KARACHI: A highly respected former civil servant of Pakistan, Ghulamullah Din Muhammad Memon, better known as GD Memon, passed away in Karachi, on Thursday night. He was 96 years old.
GD Memon was born in Hala Old in 1915. He studied at the University of Bombay and much later at the Royal Institute of Public Administration, London.
Before Partition, he served in East Bengal as a senior civil servant in various departments. Subsequently, he served in Sindh as the secretary of finance. He also worked with the federal government’s finance department during One Unit (1957) and more notably under the supervision of the then federal finance secretary, Ghulam Ishaq Khan, who later became president of Pakistan. He had the pleasure of also working with Hakim Said and Moinuddin Hyder.
GD Memon retired from government service as a federal secretary. He was conferred the Tamgha-e-Pakistan award for his services.
GD Memon was a bureaucrat at a time when men like him were experts in their field. He was known to be an extremely strict, honest and dedicated man when it came to work. And he attached extreme importance to punctuality, arriving well before time for events, whether they were a dinner or a high-level meeting.
One of the highlights of his many contributions was his fight to win 10 million acre feet of water for downstream Kotri. He was a member of the negotiating team from Sindh that successfully convinced the federal bureaucracy to allocate the quota to mitigate environmental degradation.
“The people of Sindh still remember him because of his stand on the 1991 water accord,” recalled relative Amir Bahzad. “During the accord he, as a member of Sindh, refused the federal bureaucracy and said he would not sign the accord until Sindh received its due share.”
GD Memon applied the same fervour even if it were not such high-level business of state. He is still famous in his area where he had supervised the building of a road in 1971. “Even after 40 years, the road does not need any repairs,” said Bahzad. It was also on GD Memon’s watch that a Super Highway linking Karachi and Hyderabad was first built.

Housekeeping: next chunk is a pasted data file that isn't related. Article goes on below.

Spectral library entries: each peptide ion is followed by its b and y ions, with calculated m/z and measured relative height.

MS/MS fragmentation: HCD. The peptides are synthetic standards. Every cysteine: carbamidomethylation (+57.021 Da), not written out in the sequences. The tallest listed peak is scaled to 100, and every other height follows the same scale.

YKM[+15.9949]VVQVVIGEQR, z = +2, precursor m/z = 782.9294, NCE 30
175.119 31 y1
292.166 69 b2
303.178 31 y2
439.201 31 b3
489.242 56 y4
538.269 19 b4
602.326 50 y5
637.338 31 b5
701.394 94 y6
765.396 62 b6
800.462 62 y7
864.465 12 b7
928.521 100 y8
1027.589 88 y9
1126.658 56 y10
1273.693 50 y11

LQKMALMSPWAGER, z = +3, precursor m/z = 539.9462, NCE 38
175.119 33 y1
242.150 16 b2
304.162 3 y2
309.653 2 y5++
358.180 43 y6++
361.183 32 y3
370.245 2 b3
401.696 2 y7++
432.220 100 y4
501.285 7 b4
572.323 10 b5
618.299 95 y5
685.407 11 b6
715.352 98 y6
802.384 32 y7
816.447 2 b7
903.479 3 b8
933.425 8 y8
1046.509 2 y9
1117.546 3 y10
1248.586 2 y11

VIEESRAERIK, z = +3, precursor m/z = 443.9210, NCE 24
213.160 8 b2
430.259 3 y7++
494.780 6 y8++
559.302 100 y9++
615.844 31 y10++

Years after he moved on from the post of education adviser to the Sindh governor, when he looked after university affairs, GD Memon continued to take an interest in this area. For example, he became a member of the governing body of Dawood Engineering College.
He was once elected the vice-president of the United Memon Jamaat.
Among the many stories of his life was the extraordinary brush with death. His son Saleem recalled how he walked out of a plane crash in Peshawar in the 1980s.
His children went on to distinguished careers of their own. Saleem Memon served as commissioner in several of Sindh’s districts and as a member of the Sindh Public Service Commission. Another son, Muhammad Aslam Memon, became an additional sessions judge. He was killed by dacoits in 1992 in Shahdadpur.
One of his daughters is Dr Seemin Jamali who now works as the joint executive director of Jinnah Postgraduate Medical Centre where she has headed the accident and emergency centre for years.
Another son, Bilal, works at The Express Tribune’s sports desk.
Hundreds of people will testify to the help he gave them, and not just when it came to negotiating a bureaucratic problem. For some it was as simple as a shared confidence and a word of advice. For others it was help by drafting an official application for a child’s treatment abroad.
GD Memon married thrice and had 11 children. His funeral will take place on Sunday.
Published in The Express Tribune, December 3rd, 2011.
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